In an effort to deal with one of the worst social issues imaginable, Shenzhen is rolling out government-sponsored baby-abandonment stations. Will mothers be given meaningful financial assistance or advice? Well, no, but at least the kids will have somewhere to go.
Infant abandonment has become a significant problem in Shenzhen, and is intimately linked to crazy demographic imbalances due to the prevalence of migrant labor in the city, as South China Morning Post reports:
The baby shelter will cost about 150,000 yuan (HK$190,000) and be equipped with an incubator, cribs, a ventilator and other life-support equipment. It will be based near Shenzhen’s Welfare Centre, which has cared for more than 3,500 abandoned babies since it was set up in 1992. About 90 babies have been abandoned in the city so far this year, Xinhua reported last month. […]
David Xiao, a Shenzhen-based journalist who has interviewed migrants workers who have abandoned and even killed their babies, welcomed the opening of the shelter.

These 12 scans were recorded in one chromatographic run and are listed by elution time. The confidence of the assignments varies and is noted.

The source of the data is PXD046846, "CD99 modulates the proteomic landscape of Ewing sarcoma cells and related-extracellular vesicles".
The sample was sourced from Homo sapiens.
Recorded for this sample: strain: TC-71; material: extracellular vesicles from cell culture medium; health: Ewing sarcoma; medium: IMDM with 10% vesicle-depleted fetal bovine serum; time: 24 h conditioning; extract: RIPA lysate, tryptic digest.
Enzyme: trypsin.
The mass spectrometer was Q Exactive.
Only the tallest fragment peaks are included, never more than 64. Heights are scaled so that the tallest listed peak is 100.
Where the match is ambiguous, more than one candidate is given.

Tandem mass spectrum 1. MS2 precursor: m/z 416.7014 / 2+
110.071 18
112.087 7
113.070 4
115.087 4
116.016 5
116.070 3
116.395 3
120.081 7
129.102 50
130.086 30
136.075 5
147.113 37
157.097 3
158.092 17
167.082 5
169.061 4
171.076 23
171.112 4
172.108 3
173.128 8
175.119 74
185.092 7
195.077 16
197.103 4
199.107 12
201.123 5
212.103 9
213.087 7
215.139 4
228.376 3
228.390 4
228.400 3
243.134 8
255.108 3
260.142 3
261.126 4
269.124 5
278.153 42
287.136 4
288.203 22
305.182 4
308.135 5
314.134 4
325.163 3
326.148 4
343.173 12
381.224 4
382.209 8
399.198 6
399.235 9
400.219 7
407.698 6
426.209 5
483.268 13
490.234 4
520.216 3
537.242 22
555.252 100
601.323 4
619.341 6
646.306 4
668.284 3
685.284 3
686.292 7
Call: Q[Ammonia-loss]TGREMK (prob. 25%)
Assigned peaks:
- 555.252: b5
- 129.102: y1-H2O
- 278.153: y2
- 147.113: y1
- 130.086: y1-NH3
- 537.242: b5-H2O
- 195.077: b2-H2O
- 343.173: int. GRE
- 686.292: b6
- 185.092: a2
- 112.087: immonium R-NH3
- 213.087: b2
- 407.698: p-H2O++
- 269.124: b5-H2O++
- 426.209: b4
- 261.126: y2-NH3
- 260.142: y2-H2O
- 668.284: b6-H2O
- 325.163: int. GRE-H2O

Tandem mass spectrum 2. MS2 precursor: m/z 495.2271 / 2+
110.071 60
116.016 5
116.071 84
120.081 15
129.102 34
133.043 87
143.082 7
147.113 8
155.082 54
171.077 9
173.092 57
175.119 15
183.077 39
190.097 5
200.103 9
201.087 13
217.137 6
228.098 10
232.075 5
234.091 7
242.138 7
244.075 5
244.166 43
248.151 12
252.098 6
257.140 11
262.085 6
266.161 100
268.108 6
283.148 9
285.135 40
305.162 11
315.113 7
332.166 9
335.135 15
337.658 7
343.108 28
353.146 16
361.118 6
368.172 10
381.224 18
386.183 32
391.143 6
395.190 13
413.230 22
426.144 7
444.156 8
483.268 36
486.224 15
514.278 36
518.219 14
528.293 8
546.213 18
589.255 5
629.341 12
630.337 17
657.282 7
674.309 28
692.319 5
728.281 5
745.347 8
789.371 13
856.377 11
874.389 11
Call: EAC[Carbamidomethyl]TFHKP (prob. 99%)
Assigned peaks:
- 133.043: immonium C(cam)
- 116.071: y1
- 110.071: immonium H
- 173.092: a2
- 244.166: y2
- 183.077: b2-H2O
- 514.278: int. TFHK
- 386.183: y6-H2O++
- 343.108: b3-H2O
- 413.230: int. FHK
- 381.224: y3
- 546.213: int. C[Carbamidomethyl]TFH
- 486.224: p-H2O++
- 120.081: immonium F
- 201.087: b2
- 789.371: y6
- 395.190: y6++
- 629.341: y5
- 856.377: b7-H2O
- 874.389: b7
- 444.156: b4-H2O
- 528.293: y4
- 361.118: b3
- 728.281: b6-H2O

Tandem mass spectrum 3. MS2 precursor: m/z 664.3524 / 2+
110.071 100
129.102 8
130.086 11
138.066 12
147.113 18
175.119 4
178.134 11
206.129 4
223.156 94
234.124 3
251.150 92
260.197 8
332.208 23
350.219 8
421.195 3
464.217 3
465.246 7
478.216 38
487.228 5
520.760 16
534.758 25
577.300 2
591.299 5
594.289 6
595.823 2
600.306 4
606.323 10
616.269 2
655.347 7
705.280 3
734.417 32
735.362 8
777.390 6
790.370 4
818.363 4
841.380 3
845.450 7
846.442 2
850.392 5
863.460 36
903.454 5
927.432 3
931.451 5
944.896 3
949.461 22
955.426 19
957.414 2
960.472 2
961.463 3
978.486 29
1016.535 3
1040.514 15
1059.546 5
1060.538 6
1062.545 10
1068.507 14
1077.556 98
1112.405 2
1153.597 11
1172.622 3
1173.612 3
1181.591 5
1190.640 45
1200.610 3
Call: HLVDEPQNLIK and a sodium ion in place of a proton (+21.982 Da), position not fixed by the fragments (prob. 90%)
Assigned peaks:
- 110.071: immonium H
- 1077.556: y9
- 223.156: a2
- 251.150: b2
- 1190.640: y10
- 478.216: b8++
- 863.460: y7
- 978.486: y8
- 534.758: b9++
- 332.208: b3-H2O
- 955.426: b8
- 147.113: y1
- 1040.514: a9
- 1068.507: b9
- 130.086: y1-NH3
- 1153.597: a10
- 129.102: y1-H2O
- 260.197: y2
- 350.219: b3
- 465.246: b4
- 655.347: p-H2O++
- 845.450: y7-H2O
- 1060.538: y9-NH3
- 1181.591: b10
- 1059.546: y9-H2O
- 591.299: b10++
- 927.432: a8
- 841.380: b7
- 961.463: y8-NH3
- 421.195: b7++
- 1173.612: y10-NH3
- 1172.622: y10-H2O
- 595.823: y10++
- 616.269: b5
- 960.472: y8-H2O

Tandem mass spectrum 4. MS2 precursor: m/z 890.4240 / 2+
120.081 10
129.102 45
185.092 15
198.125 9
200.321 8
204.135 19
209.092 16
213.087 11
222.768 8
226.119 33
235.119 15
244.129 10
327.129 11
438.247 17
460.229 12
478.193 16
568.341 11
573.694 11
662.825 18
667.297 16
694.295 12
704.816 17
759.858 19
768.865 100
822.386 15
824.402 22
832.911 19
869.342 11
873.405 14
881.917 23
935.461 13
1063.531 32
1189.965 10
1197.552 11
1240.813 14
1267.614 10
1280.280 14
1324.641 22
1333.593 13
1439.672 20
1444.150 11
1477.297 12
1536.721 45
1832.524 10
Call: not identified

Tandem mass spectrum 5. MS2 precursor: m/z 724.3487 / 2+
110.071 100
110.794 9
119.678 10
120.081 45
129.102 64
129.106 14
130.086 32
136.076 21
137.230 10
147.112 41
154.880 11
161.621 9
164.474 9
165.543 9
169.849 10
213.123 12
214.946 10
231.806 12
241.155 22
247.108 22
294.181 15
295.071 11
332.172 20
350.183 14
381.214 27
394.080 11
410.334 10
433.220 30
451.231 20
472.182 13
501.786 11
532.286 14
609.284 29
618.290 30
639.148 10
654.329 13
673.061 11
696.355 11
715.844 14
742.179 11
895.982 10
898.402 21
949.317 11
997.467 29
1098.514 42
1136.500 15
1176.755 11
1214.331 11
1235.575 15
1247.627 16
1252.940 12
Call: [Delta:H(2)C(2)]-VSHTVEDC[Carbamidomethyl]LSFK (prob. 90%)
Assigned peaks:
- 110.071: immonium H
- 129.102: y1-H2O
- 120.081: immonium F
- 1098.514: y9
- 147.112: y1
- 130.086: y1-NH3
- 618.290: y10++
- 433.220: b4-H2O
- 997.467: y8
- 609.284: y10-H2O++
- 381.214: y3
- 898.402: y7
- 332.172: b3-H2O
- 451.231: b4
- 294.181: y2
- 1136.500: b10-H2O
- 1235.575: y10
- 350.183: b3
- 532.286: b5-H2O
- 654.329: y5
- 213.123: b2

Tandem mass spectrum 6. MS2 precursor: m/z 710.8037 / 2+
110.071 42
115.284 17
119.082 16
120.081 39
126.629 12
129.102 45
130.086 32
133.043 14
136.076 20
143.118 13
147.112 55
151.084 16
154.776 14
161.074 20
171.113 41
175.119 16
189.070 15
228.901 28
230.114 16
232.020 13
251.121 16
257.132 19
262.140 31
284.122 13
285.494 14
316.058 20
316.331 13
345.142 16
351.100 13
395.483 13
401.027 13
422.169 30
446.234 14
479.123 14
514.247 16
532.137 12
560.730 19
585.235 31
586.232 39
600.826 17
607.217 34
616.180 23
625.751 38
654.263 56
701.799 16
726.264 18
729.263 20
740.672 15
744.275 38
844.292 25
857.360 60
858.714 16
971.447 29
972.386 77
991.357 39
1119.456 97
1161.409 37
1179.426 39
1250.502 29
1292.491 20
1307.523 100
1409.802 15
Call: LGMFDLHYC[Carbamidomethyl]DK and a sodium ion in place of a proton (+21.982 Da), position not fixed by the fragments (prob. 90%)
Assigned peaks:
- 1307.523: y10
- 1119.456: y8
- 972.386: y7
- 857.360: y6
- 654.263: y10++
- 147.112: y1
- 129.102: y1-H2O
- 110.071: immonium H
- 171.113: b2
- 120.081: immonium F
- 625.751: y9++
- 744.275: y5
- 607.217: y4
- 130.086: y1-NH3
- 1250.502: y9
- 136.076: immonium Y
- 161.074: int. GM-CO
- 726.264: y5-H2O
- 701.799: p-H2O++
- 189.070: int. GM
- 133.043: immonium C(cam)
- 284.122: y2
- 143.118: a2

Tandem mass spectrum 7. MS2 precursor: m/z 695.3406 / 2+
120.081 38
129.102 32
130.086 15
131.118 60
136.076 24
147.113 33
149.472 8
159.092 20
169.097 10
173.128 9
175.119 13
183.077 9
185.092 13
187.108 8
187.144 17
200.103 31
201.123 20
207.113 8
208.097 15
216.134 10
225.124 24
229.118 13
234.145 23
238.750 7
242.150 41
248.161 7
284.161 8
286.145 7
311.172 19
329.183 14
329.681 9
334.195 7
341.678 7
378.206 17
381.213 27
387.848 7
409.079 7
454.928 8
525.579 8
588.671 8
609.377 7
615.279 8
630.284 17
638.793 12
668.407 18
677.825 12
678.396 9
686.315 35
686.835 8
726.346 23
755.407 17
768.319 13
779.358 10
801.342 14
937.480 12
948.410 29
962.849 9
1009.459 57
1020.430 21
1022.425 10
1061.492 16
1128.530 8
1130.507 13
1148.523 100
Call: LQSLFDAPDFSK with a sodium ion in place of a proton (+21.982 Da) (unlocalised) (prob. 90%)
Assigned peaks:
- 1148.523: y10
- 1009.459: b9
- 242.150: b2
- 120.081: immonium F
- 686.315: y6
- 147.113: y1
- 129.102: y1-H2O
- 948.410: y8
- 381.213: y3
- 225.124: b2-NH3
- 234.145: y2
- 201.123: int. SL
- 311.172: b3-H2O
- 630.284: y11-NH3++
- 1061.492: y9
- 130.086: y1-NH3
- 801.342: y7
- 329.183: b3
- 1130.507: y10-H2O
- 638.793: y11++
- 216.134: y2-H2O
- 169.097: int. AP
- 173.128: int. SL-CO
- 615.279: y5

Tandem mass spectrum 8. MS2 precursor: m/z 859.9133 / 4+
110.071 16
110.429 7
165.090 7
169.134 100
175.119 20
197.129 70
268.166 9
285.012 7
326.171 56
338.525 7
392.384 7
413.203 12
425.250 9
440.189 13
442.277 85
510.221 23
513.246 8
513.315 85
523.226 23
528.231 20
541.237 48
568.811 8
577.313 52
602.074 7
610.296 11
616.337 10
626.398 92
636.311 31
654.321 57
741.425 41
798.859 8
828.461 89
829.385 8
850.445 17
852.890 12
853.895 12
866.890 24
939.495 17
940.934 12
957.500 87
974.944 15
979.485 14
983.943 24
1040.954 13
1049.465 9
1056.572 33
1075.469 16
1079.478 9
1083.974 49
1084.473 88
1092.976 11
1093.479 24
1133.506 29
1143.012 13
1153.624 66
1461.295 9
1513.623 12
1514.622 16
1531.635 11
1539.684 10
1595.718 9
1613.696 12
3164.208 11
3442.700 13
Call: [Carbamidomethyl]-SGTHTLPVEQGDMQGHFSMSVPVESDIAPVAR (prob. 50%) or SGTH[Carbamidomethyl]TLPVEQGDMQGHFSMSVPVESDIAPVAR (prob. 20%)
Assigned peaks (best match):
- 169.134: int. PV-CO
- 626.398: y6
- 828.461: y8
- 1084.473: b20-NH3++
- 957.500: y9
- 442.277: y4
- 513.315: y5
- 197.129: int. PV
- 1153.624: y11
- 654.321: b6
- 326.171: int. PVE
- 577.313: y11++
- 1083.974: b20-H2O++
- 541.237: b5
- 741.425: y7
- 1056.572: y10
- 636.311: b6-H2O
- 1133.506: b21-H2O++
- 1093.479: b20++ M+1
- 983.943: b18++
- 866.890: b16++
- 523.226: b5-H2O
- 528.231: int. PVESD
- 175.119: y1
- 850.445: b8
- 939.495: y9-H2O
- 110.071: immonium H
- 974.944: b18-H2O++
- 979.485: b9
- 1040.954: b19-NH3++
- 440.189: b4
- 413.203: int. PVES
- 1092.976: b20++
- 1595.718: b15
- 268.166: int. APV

“Babies will continue to be abandoned in the city whether there’s a safe place for it or not,’’ he said. “But thanks to the programme, all unwanted children and their mothers can be given a second chance at life.’’
Xiao said that covering the cases of abandoned children had haunted him.
“I can’t forget these babies. They all looked little kittens and were dumped like a piece of rubbish,” he said. “Their mothers were migrant workers with poor education and salary. Most of them were also girls aged only about 18. They just delivered their child in a public toilet or on the stairs and left, or even strangled the baby to death right there.”
According to a survey conducted by Guangdong’s family planning department in 2011, over 50 per cent of women migrant workers in the province have premarital sex. Among them, 50 per cent to 60 per cent become pregnant at least once.
When a city’s priorities have to shift from “helping women” to “making sure abandoned babies don’t die in the streets,” something has gone terrible, horribly, wrong.
[Image on Xinhua, via SCMP]